At the time, McGraw was allegedly having an affair with reporter Gretchen Carlson, a former Miss America, who got her start in Richmond. Carlson moved on to become co-anchor of the Saturday Early Show on CBS, and now co-anchors the nationally televised morning show, Fox & Friends.Aÿ

Schaffner's watched the station's rankings shuffle back and forth with the competition, and survived it all. In one notorious incident, she was allegedly shoved onto a desk while trying to break up a shouting match between former co-anchor Steve Coleman and news directors in December 1992.Aÿ

Schaffner became a stabilizing force at the station, and has watched the broadcast industry go through a multitude of changes. Today, local television news competes with a plethora of cable news shows and the Internet.

“When I came on board, we had a noon, a six o'clock, and an 11 o'clock broadcast. Now we have an additional two hours in the morning, an additional 4:30 broadcast and all the Internet coverage. We did live coverage, but now it's live 24/7,” Schaffner says. “The lifespan of the story changes. When viewers see a story at 6, they think, ‘What are you going to give me at 11?’ We're constantly trying to pull in that new information. It takes more resources and more time.”

Meanwhile, WRIC has largely taken a backseat to WWBT and anchors Sabrina Squire and Gene Cox in the echelon of local television news. While WTVR has seen anchors come and go, Schaffner has remained the face of WRIC for nearly two decades.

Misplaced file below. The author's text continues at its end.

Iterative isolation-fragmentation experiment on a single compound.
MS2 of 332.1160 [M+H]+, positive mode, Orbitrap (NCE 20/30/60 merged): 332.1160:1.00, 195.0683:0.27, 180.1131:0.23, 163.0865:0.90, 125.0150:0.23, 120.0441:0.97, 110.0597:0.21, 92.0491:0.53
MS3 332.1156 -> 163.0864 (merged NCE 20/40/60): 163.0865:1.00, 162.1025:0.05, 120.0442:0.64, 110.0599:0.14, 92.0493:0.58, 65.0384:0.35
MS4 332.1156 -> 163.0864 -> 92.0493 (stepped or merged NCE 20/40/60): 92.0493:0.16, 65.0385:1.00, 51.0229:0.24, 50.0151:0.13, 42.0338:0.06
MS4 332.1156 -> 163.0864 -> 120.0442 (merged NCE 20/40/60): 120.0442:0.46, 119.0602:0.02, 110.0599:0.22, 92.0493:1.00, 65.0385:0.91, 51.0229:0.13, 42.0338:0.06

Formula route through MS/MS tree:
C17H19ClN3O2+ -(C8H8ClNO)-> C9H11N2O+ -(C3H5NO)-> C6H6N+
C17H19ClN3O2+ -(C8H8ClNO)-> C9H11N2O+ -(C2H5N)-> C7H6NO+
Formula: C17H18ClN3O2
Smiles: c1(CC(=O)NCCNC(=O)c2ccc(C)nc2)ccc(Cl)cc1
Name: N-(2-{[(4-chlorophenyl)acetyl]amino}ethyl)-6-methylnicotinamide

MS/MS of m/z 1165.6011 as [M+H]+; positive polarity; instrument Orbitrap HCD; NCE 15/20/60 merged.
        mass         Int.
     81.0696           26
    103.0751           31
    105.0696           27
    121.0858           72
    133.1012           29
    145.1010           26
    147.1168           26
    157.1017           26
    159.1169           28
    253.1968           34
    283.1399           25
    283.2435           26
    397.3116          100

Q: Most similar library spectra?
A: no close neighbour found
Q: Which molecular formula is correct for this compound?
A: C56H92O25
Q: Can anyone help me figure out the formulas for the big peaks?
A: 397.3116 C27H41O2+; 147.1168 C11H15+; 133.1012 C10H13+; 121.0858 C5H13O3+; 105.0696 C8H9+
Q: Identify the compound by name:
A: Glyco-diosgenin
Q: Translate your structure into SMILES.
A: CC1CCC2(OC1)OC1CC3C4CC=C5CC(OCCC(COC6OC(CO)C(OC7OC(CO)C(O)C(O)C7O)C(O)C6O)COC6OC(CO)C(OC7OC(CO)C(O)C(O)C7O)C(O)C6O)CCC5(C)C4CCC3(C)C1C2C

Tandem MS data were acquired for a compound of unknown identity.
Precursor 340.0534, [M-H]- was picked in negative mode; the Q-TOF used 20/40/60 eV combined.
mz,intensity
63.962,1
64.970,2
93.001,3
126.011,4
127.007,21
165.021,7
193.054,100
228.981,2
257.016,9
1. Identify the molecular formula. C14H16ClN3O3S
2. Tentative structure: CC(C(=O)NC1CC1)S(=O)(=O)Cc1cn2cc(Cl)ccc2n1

“She is a scrappy competitor who outlasted a lot of her competition,” says the newly retired Douglas Durden, former television critic for the Richmond Times-Dispatch. “Her perky hair and delivery have been a welcome constant through decades of change. Unlike a lot of people who were brought in to be anchors, Richmond audiences watched her evolve from reporter to anchor.”
Meanwhile, Schaffner's lived many stages of adulthood in Richmond. “I've been married here, had two children here, and divorced here,” she says. And although cooking dinner was rarely on her to-do list, she did learn how to make some mean chocolate-chip cookies, which she's looking forward to doing more often.

Her last day on the anchor desk is Sept. 15. Two weeks later, she'll show up at UNOS, where there is no clothing allowance. Female newscasters often receive a stipend for clothing as the equivalent of celebrity models for local fashion. “Anything you saw on the air and liked, you'll see me in again at UNOS,” she says.

Coming to terms with the change in persona weighs heavily. “People always ask if I'm nervous when I get on TV. I'm never nervous,” she says, adding the caveat: “About this, I'm nervous. It's a big life change.

Aÿ“Sometimes you need to walk away from who you are to find who you are to become. That's where I am.” S